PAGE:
It can be worrisome and quite disconcerting for both the parent and the child when each visit to the eye doctor results in a higher prescription. There could be a number of factors involved in progressive myopia, involving hereditary factors as well as possible environmental or behavioral factors such as frequent close-up tasks such as reading or using an electronic device. In fact, studies show that children that spend more time outdoors playing have a lower incidence of myopia.  Much research is currently being done into treatments for slowing or stopping myopia progression in children.

Here are some of the treatment options currently being offered:

Orthokeratology (Ortho-k)

Ortho-k is a process that uses specially designed rigid gas permeable contact lenses worn at night to gently reshape the cornea, eventually allowing clear vision during the day. The lenses are worn every night or every couple of nights depending on the results of the individual.  Ideal for mild to moderate myopia, ortho-k usually takes a few weeks to show results, during which time the patient may need to temporarily continue wearing glasses or contact lenses.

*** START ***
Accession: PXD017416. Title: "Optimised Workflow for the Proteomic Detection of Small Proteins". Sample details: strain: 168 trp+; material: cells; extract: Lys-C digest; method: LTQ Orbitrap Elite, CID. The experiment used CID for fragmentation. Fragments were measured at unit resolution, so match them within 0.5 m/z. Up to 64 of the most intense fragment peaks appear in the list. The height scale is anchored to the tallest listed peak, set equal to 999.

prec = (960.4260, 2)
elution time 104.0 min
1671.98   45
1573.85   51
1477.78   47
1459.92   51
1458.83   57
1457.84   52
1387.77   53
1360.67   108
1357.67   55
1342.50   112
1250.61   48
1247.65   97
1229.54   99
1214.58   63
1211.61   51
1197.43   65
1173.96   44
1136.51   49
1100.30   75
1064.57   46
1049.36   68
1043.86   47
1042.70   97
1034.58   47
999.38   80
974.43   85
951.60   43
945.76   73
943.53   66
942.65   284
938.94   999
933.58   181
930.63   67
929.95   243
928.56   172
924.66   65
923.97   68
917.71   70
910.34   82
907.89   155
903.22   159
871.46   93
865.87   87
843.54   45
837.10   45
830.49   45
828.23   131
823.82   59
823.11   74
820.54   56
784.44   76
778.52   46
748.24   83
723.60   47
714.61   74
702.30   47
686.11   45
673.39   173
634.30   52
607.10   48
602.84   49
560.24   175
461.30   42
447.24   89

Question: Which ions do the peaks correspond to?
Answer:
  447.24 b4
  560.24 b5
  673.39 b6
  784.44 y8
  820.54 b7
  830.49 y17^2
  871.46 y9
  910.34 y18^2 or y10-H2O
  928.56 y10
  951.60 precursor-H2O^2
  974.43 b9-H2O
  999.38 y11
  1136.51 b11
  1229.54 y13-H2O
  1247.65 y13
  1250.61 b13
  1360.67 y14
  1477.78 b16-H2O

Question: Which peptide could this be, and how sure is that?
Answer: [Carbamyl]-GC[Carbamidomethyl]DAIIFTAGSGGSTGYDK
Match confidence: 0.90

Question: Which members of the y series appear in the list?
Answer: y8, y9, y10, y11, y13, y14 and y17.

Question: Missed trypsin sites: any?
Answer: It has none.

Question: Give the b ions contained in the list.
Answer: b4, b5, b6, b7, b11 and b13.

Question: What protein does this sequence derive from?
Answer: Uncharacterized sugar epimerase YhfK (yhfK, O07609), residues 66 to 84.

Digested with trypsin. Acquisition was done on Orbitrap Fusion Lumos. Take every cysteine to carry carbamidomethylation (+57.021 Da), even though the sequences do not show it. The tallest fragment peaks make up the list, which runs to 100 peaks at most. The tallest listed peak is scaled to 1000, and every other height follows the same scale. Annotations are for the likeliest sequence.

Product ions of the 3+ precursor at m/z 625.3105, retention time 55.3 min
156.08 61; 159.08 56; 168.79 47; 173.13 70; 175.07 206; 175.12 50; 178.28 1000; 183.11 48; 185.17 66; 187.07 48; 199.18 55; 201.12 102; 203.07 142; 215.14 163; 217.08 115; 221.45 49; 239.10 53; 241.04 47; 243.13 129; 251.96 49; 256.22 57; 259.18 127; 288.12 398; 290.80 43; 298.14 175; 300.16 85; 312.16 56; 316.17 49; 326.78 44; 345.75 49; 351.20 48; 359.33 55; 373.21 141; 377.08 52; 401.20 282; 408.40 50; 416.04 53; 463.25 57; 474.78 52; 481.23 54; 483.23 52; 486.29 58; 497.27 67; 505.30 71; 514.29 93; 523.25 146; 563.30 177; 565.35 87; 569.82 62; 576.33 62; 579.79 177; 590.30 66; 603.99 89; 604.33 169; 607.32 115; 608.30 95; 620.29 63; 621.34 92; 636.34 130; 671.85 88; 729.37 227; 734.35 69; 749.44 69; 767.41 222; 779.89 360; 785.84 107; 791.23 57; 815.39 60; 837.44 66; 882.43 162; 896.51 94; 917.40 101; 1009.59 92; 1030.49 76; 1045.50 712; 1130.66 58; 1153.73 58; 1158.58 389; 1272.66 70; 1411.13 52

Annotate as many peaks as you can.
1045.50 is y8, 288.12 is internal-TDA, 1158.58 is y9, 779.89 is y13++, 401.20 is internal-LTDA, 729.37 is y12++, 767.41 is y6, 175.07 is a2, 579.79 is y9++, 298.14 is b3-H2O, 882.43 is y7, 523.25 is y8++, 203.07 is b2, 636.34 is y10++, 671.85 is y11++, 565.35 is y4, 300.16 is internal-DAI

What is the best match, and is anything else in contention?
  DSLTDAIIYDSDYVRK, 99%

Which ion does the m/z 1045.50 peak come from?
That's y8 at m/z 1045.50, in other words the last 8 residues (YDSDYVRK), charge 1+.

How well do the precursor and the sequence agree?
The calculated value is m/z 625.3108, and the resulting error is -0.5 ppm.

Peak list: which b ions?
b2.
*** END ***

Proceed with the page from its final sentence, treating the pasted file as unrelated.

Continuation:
Studies show that the use of ortho-k can permanently reduce the progressive lengthening of the cornea which is responsible for nearsightedness and can, therefore, slow or stop the childhood progression of the condition.  Therefore, in addition to being used for myopia correction, it is now also being offered as a therapeutic treatment to halt myopia progression in children.

Multifocal Eyeglasses or Contact Lenses

Bifocal or multifocal soft contact lenses or glasses have been shown in some studies to slow myopia progression.  This therapy is based on the idea that the eye is strained from accommodating to see close up and that by providing multiple focusing powers, this allows the eye to relax when doing near work, which reduces the progression of the refractive error. This treatment has been shown to delay or slow the advancement of myopia in some children.

Atropine Drops

Treatment with atropine drops is another therapy that is used to relax the eye from “focusing fatigue” which may be a culprit in myopia progression. Research is still being done but some studies show that daily use of low doses of atropine drops do slow the progression of myopia. Atropine drops dilate the pupil which temporarily prevents the eye from being able to focus, thereby allowing this mechanism to relax. Research is still being done to determine dosages, but the results are promising.